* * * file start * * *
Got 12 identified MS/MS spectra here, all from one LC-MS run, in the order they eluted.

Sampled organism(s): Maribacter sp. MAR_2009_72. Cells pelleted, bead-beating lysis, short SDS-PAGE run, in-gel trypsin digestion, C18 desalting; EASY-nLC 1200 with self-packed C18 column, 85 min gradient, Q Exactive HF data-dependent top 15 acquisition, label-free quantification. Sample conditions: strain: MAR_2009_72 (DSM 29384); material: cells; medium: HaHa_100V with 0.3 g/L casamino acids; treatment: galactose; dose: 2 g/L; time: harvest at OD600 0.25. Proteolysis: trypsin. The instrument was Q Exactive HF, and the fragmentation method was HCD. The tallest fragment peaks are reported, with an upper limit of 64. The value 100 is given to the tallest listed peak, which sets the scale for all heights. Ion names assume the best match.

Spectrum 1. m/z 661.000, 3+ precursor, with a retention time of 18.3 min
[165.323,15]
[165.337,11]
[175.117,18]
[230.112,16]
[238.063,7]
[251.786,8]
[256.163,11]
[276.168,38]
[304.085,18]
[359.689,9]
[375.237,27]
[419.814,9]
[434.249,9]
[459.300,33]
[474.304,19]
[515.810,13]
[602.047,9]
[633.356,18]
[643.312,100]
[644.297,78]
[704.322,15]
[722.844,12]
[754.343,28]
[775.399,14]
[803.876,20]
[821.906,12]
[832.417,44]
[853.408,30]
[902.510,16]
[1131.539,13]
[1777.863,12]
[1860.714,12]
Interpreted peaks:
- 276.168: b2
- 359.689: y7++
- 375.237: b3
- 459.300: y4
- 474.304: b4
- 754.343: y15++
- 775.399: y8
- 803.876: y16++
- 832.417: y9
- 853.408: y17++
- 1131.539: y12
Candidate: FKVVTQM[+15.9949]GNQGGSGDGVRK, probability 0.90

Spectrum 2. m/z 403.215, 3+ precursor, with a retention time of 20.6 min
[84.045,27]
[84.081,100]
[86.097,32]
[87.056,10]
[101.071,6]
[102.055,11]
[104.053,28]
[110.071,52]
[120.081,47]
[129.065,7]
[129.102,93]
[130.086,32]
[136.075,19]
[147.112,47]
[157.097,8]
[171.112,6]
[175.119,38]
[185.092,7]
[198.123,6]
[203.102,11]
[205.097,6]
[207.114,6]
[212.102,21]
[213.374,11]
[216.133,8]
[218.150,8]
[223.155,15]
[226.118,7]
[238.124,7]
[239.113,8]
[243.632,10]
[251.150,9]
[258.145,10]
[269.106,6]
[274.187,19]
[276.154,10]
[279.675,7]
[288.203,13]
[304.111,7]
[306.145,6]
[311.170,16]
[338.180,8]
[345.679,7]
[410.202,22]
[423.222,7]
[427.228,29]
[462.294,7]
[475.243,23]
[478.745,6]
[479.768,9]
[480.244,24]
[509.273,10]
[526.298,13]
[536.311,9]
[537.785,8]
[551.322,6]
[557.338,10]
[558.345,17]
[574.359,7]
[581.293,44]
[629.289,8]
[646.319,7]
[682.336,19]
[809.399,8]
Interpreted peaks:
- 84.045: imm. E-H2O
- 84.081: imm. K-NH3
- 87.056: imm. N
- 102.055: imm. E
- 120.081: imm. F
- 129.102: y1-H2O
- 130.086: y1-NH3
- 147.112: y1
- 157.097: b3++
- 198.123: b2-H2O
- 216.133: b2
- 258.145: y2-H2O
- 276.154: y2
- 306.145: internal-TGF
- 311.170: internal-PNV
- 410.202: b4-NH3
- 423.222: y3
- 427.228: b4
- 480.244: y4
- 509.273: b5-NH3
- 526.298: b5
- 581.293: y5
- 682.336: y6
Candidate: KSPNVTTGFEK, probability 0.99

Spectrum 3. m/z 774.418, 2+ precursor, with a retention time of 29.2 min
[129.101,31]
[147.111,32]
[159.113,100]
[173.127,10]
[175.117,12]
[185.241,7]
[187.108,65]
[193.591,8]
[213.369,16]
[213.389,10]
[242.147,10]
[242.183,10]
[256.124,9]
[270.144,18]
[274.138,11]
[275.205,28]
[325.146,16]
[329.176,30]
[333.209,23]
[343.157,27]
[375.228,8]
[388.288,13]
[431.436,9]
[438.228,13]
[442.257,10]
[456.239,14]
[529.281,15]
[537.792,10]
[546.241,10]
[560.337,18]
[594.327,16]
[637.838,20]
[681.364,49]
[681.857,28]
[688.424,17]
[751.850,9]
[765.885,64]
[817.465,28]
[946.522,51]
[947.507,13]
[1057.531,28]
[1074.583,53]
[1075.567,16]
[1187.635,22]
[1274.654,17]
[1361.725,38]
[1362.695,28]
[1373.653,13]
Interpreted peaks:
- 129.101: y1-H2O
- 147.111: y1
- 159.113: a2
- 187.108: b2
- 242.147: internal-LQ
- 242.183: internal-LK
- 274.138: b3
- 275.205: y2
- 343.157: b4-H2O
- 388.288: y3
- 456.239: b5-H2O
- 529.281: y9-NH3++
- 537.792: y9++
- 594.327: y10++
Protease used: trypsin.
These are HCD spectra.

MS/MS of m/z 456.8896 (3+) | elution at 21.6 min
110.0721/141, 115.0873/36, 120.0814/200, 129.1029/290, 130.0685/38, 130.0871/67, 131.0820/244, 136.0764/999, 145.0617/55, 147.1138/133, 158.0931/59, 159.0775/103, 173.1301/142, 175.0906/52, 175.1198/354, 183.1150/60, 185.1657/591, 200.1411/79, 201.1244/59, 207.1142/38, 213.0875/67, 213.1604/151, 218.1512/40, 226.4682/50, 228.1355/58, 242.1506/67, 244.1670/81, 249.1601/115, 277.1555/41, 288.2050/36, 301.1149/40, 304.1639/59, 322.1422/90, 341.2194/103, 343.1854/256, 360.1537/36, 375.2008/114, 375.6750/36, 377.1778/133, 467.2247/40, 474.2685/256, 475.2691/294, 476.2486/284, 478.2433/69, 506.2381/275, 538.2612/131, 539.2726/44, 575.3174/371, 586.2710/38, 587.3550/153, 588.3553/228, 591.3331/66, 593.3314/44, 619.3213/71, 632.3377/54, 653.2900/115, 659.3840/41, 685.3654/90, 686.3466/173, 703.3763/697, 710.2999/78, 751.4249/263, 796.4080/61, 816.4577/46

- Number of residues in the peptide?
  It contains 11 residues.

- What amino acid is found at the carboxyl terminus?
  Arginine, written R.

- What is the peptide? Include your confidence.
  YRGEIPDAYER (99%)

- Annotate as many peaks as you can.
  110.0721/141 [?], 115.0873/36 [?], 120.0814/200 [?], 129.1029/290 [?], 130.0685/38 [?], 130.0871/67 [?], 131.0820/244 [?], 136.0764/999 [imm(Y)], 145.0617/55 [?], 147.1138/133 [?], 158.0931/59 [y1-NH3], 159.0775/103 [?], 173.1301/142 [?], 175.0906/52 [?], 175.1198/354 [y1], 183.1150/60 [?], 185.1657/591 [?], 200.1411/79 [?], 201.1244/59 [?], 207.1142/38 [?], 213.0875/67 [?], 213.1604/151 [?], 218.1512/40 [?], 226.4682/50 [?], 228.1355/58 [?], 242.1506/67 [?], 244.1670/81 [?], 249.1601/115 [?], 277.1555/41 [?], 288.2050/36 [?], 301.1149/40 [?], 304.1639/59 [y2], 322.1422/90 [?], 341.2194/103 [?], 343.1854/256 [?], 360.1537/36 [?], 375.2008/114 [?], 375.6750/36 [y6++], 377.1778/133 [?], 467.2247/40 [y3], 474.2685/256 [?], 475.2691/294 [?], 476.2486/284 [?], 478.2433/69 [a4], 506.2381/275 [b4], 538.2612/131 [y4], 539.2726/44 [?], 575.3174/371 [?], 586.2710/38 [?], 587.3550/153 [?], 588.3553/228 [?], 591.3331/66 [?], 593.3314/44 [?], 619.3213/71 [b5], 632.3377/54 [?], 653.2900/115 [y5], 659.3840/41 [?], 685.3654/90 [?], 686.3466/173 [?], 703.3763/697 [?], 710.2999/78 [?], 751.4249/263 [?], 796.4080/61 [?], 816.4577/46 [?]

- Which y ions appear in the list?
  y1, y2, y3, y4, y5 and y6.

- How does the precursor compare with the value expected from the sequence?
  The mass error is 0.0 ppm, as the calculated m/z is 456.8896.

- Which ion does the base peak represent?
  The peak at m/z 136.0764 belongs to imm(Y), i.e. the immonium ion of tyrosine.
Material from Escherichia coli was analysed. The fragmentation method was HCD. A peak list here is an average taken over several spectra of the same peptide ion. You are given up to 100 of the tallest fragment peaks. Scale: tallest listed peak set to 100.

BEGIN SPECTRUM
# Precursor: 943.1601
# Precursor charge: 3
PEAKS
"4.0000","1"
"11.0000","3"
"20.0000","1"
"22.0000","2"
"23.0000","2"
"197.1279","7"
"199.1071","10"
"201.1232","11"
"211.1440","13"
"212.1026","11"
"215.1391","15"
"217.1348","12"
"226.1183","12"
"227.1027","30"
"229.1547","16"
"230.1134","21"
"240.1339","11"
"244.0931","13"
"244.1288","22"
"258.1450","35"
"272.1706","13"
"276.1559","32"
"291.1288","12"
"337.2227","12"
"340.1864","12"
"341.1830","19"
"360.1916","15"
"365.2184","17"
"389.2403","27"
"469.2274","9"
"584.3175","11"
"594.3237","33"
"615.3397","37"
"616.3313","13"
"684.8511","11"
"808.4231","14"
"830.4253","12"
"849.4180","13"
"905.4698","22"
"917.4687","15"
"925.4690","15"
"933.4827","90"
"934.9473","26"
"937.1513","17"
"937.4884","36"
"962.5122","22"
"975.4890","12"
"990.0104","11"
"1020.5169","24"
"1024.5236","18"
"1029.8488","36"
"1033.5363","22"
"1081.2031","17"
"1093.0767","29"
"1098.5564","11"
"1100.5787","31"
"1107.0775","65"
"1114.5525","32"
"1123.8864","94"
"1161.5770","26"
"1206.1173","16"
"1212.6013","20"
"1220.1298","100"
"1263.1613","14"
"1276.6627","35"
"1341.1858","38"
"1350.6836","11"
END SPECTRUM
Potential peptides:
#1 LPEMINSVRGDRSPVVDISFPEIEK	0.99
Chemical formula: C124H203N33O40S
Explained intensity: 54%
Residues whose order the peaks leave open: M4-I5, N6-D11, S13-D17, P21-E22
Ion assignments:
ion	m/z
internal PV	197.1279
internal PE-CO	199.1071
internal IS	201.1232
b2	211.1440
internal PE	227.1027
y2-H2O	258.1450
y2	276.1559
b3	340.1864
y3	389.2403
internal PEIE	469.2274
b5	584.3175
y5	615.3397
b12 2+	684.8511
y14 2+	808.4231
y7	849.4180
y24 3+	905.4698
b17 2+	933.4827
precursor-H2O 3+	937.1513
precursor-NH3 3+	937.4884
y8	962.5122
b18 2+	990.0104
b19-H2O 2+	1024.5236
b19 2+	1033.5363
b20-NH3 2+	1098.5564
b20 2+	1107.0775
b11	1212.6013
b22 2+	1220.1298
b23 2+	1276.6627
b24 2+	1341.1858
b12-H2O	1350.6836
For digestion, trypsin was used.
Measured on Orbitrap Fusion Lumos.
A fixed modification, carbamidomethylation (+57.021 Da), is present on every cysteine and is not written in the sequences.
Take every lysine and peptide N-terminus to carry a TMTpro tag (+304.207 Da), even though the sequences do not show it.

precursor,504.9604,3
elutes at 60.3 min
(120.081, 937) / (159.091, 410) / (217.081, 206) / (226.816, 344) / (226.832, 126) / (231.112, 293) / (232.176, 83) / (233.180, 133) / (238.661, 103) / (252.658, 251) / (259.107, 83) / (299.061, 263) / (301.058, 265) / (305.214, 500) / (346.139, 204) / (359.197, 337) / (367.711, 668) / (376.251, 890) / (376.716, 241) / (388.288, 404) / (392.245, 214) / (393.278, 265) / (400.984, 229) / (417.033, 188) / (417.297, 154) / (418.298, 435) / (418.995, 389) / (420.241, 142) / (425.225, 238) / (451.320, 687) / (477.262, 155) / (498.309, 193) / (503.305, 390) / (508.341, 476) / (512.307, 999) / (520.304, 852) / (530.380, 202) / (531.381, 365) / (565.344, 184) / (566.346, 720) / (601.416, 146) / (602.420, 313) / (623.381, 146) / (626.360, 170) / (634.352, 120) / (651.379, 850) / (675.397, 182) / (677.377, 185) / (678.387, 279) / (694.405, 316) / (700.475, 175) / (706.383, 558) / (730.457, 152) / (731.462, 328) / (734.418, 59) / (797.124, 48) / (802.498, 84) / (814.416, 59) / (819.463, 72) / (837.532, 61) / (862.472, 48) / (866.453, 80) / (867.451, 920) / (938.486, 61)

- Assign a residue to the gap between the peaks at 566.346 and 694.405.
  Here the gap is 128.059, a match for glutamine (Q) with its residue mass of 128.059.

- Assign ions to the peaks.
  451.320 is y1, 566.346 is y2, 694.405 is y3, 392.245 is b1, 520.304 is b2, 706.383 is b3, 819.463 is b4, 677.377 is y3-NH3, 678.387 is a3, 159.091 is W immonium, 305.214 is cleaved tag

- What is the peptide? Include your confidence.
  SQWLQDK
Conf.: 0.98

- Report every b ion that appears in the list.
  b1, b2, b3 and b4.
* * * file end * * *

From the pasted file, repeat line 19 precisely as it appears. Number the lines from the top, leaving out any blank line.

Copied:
[515.810,13]